Your Child is Starting School

Steps to a Successful Transition for You and Your Child

Transition means change and we know as educators that change can be stressful for your child and for you, as parents. and as a family

We believe that starting school is a community experience. Our belief is that your child and family are at the centre of our work. So to help you, we have developed this newsletter as a guide to address any concerns that you might have and to answer some common questions about your upcoming transition meeting
Big image

What is the Objective of the Transition Meeting?

The preschool agency collaborates with you or will initiate and arrange the transition meeting, involving community agency staff such as the occupational therapist, speech-language therapist and physiotherapist, the school principal, special education staff, classroom teacher, and you, the parents. Assessment results and pertinent pre-school information about your child will be will shared (with your consent) and your child's strengths and needs will be identified. You will plan the next steps and general goals for your child; identify any additional support your child may need; clarify roles and responsibilities for yourselves, the school staff, and any others involved. You will receive a copy of a summary of the meeting and will will be given the name of your contact/lead person at the school.
Big image

Roles and Responsibilities

Your Role as a Parent:

  • Enrol in early registration clinics & activities
  • Visit local schools
  • Pre-register your child ( you can change you mind later)
  • Meet with school principal and describe your child's special needs
  • Provide written consent to share information about your child
  • Share all assessments, health records, & required records
  • Prepare your child for transition by: participating in orientation
  • Helping your child become familiar with new routines and skills

Staff involved for the Early Intervention Program and the therapists (OT, PT, and SLP) can support your child's entry to school by sharing information about your child's abilities , needs, strategies, and equipment needs.

A lead person may be designated to help you and your child during this transition.

If not, your principal will be your main contact. He will:

  • Gather relevant documents and assessments
  • Distribute this information to school-based team members
  • Initiate referrals to community agencies for services and support
  • Organize the orientation for you and your child

Special Education teacher
and /or classroom teacher will:

  • Participate in planning meetings,
  • Arrange visits to your child's pre-school so that she can observe your child
  • Collaborate with the preschool agency to identify skills that your child will need for a successful transition to school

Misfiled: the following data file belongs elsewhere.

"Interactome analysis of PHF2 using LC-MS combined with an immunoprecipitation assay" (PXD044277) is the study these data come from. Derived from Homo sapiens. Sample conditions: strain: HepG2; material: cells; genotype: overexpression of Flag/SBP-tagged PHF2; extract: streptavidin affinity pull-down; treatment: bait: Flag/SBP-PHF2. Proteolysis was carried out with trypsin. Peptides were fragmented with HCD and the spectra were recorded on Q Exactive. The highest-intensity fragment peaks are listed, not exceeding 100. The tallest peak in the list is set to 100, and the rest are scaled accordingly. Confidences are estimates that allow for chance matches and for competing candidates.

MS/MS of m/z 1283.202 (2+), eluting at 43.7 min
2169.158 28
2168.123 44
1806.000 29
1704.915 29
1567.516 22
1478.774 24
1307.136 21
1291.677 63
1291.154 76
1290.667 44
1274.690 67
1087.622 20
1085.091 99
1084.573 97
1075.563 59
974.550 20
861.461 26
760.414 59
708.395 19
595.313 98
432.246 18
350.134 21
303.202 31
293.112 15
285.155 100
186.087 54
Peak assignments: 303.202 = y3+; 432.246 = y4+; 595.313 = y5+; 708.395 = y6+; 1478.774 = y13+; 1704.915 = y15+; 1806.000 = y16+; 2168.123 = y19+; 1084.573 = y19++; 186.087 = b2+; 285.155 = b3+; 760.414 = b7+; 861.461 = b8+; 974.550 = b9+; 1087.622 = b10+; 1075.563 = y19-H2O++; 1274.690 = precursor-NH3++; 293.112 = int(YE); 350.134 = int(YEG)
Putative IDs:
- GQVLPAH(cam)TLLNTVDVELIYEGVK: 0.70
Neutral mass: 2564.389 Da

School Board

  • Supports transition planning process
  • Provided training and in-services for staff
  • Maintain linkages to community agencies
Big image

Who and What is available to assist with transitions?

An online resource that you might find helpful:

The Ontario Ministry of Education (2005) Planning Entry to School: A Resource Guide

Many School Boards have developed specific tools and resources that can assist you to become more familiar and knowledgeable.

Process and Timelines

Planning takes time.

We recommend that our parents start planning at least one year prior to school entry

The Transition Process

Families explore options (December)

School Board gets enrolment numbers (January)

Exchange of Information Consents are signed (February)

General information meeting for parents (February/March)

School person may visit pre-school program (April to June)

Transition Planning Meeting(s) may take place (Spring or Fall)

Your child starts school (September to December)

More specific goals are identified through follow-up

You will become involved with the development of your child's Individual Education Plan (IEP)

Big image

How will Effective Transition Planning prepare for the future?

Planning for entry to school can support your child's long-term success. How?

Research supports:

  • Reduces anxiety and stress associated with change for both child and parents, especially for parents with children with special needs
  • Positive influence on child's life-long attitudes about school
  • Builds child's confidence
  • Provides a strong foundation for intellectual, physical, and social development
  • Positive development on literacy and numeracy skills
  • Information about your child's strengths and needs are used to develop her IEP
Big image

Transition Plan for Kim

Monday, Dec. 7th, 1pm

Terry Fox Elementary School

We look forward to meeting with you.

If you are unable to attend, please contact Vicki Crawford 613-672-8522 ext. 4523


Kenora and Rainy River District Best Start Network (2011). Guidelines for Early Childhood Transition to School for Children with Special Needs. Retrieved December 1, 2015 from:

Ontario Ministry of Education (2002). Transition Planning: A Resource Guide. Retrieved December 1, 2015 from:

Ontario Ministry of Education (2005). Planning Entry to School: A Resource Guide. Retrieved December 1, 2015 from:

Ontario Ministry of Education; (2001) Special Education: A Guide for Educators. Retrieved December 1, 2015 from:

Simcoe Muskoka Catholic District School Board (2011) Transition Planning: Parent Guide for Students with Special Needs. Retrieved December 1, 2105 from:

PPM-Integrated Transition Planning for Young People with Developmental Disabilities. Retrieved : December 1, 2105 from: